Most Tickets For Homelessness Result In Arrest Warrants. That Can Make Finding Housing Hard.

Jun 20, 2019

At best, Austin's housing market is unforgiving. Though the city's renters outnumber its homeowners, searching for – and finding – an affordable rental can be hell. If you're transitioning out of homelessness, it's nearly impossible.

The deck is stacked against these most vulnerable renters. Because even with a serviceable rental history, decent credit and enough income, there are no guarantees. If you're transitioning out of homelessness and you've gotten a ticket for behavior related to homelessness, it's a de facto disqualification from getting a home.

The ordinances that ban sitting or lying down on a sidewalk, camping in public and soliciting in public are Class C misdemeanors, punishable by fines of up to $500. The Austin City Council is deliberating whether to scale back the ordinances, leaning on state law to prohibit these behaviors instead.

Opponents of the rules say they criminalize behavior associated with the estimated 2,200 people experiencing homelessness in Austin, while supporters say the city needs to keep the current framework to maintain public safety and health. 

Overall, the citations often go unpaid, or defendants plead out and agree to do community service through the city's diversion court downtown. But more often than not, they're ignored, and people are charged with failing to appear at court. Then, an arrest warrant is issued.

In the last four years, more than half of the tickets for those citations have resulted in arrest warrants.

From 2015 to 2018, 10,529 citations were issued for sitting or lying down, camping or panhandling in public, according to records from the Downtown Austin Community Court. Of those, 6,181 resulted in the issuance of an arrest warrant – nearly six in 10.

Chris Harris, a data and policy analyst with the nonprofit Just Liberty, says those warrants can ruin the prospect of getting housing for people transitioning out of homelessness. A conviction of a Class C misdemeanor could, in some instances, show up on a background check, but a warrant is almost guaranteed to show up.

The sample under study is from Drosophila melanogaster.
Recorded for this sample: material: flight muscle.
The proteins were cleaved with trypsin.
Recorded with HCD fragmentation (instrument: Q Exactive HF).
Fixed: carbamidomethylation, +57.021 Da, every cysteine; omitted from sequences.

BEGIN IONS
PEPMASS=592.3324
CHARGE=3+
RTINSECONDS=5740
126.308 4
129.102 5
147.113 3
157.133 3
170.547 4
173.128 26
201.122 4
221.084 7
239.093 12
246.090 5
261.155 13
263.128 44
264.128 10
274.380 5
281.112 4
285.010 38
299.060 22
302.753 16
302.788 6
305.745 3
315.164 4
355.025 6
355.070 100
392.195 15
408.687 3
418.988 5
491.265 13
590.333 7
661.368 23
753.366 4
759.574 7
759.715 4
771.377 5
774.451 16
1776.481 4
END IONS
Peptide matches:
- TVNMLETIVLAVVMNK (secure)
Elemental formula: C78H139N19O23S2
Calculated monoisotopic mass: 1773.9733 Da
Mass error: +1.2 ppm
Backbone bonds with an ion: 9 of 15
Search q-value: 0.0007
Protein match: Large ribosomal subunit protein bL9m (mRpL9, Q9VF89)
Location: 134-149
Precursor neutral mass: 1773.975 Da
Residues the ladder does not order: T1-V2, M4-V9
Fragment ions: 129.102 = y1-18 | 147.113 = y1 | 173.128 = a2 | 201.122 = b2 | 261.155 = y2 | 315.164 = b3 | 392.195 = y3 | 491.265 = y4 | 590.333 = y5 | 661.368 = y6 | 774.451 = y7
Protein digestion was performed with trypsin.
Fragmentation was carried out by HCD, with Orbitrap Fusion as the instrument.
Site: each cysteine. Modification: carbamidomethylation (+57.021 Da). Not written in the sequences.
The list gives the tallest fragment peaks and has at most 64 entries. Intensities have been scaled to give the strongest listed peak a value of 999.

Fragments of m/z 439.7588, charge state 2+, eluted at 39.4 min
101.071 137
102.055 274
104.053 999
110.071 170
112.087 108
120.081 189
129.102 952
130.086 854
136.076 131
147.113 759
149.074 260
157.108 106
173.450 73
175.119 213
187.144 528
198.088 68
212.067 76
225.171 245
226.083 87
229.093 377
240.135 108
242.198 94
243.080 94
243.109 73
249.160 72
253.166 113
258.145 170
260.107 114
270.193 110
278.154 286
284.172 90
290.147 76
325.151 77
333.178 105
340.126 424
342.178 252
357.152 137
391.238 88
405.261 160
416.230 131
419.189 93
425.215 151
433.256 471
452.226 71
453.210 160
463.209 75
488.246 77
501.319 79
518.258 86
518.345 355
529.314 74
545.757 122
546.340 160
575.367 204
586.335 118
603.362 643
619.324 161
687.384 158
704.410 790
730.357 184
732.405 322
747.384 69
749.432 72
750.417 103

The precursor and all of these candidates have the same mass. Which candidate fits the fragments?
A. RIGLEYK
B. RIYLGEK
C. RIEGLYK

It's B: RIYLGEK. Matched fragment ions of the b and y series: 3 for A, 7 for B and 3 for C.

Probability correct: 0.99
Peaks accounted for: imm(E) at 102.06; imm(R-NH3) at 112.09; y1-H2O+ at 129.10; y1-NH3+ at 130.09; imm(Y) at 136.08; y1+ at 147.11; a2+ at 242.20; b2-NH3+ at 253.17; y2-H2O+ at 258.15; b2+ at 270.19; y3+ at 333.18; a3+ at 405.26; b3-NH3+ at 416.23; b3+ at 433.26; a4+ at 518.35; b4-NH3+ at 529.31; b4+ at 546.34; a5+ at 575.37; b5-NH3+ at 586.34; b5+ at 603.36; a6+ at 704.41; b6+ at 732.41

"Having tickets, arrests and warrants associated with these ordinances, sets people back from the goal of escaping homelessness; it prevents them from getting jobs and housing," Harris said. "And the vast majority of folks are trying to get out of homelessness. They are trying to get services, housing and employment so that they can get a roof over their head and restart their lives."

While there are options like temporary and permanent supportive housing for people transitioning out of homelessness, Charlie Duncan, a policy researcher with Texas Housers, says there aren't enough options. On top of that, affordable housing in Austin is at a premium.

"You've got a lot of demand on kind of a small number of units from lower-income folks – including formerly homeless people – who are all going after the same housing," said Duncan, who also sits on the board of the Austin Tenants Council. "There's just not enough of it."

Still, the city has taken steps to ameliorate that gap, passing a $250 million affordable housing bond last November, which aims to build as many as 3,700 affordable housing units. And earlier this month, City Council set aside nearly $3 million for rental assistance for Austinites experiencing homelessness.

Still, Duncan says, receiving assistance isn't a guarantee. The city passed an ordinance banning landlords from discriminating against would-be tenants on housing vouchers in 2014, but a state law passed in 2015 superseded it. 

As the city seems prepared to scale back its ordinances, Austin police have drastically scaled back enforcement of them. In 2015, there were more than 5,700 citations for the ordinances. Last year, that number dropped to 730.

Harris says he thinks that drop in citations could be attributable to the city's rethinking of the ordinances. Opponents have argued they're unconstitutional, and a 2017 city audit found most went unpaid. Harris said he saw a similar dip in enforcement when the city was considering its so-called freedom city ordinance, which directed police to reduce arrests for low-level offenses.

"We started to see the arrests decline ... even before the law changed," he said. "It would not surprise me if merely the increased attention upon the issue has in some way impacted enforcement, though I can't speak to that directly."

Council could also approve purchasing land for a new homeless shelter and may direct the city manager to find short-term solutions for issues related to homelessness.